Post op issues.
Underneath my scar from my hernia repair and stoma reversal surgery I have a seroma, this is a complication from my surgery I had due to the Fluid not being absorbed back into my body correctly, there is a cavity from where the hernia had stretched my insides and the fluid collected in there. I had a vacuum pump on for a few days to remove the fluid after my surgery, but it stopped collecting so it was removed, and I was then sent home. After seeing my consultant in January and he explained what was going on inside and said that we should review the issue within 3 months, he didn’t really want to insert the needle into the area to extract the fluid due to the freshness of my surgery and the high risk of introducing an infection into the wound, as I hadn’t heard anything after 4 month and the seroma seemed to be growing, I had to contact them to find out if a scan or consultation was being planned.
Does it hurt,
I would say no but it does ache quite a bit later in the day, it can be very uncomfortable at times.
What is a seroma i hear you ask?
A seroma is a collection of straw-coloured fluid under the skin that can occur after an operation. It can occur when tissue is removed from the body during an operation leaving a space which sometimes fills with fluid. This space eventually gets filled with scar tissue but until this occurs the seroma can collect. The body will often re-absorb the fluid itself without any intervention, but this may take weeks to months to resolve. In some cases, if there is an excessive amount of fluid, the seroma is very painful or it is putting a strain on the stitch line from surgery, it may have to be drained and this is called a seroma aspiration. This involves inserting a needle under the skin and attaching it to a syringe to aspirate the fluid.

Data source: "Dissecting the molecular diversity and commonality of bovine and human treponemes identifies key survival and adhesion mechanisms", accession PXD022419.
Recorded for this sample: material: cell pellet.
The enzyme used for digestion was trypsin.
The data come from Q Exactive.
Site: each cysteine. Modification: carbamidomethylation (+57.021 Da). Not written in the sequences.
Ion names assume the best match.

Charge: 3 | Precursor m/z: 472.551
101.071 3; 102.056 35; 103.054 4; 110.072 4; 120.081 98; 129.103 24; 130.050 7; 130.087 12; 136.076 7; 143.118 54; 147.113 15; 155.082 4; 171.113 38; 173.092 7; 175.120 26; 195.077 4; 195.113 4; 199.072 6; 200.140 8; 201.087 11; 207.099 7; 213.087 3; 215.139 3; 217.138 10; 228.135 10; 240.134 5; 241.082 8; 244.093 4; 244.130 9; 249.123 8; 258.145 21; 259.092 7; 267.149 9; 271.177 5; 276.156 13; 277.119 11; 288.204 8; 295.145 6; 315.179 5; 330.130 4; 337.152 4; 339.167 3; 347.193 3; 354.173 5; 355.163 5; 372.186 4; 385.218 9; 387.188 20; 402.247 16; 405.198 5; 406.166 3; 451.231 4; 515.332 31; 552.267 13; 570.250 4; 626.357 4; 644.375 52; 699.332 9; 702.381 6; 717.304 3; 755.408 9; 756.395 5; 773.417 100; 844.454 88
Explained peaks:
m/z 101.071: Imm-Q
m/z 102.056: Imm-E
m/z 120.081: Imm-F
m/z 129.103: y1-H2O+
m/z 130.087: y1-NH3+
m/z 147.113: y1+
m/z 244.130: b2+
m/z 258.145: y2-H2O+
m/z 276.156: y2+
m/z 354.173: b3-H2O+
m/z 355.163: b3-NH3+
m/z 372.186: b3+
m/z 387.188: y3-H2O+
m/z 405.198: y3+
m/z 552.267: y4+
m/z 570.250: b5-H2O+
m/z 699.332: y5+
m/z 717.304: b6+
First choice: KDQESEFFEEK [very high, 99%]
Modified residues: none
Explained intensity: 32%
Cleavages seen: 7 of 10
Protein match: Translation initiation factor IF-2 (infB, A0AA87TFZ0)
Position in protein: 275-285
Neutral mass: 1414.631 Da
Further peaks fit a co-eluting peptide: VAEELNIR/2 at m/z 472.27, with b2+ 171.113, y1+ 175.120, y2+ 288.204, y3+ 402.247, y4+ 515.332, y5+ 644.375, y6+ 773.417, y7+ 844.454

Why should I have a seroma aspiration?
In many cases the seroma will reabsorb. However, if the seroma is painful an aspiration can relieve the pain. If the swelling is putting strain on the stitch it may result in the wound opening and leaking if it is not aspirated.
What are the risks?
• Infection – Although every precaution is taken to avoid infection, inserting a needle into skin provides an entry point for bacteria which can lead to an infection. If you notice signs of redness, increased pain and swelling you need to seek medical intervention immediately.
• Re-occurrence of the seroma. It is common for the seroma to re-occur as the space underneath the skin where fluid collects can take some time to fill with scar tissue.
• Bleeding – There is a risk of causing bleeding when carrying out the aspiration. This will be dealt with at the time.
• Pneumothorax – There is a very small risk of pneumothorax if the aspiration is in the chest or back area. This means air enters the plural cavity and results in shortness of breath. This would occur at the time of the aspiration and would be dealt with by the team.
Are there any alternatives?
If there is no pain or strain on the stitch line most seromas will be left to re-absorb. If it is causing too much pressure on the skin that pain or wound leakage results, then it will be recommended. However, if you choose not to have an aspiration it will not be done. This may result in fluid leaking through the stitch line. In very few cases the seroma forms a capsule and becomes permanent. This can only be treated with surgery to remove the capsule but is rare. How can I prepare for a seroma aspiration? The procedure can be done in clinic. You may be asked to get a support garment to put on after the aspiration.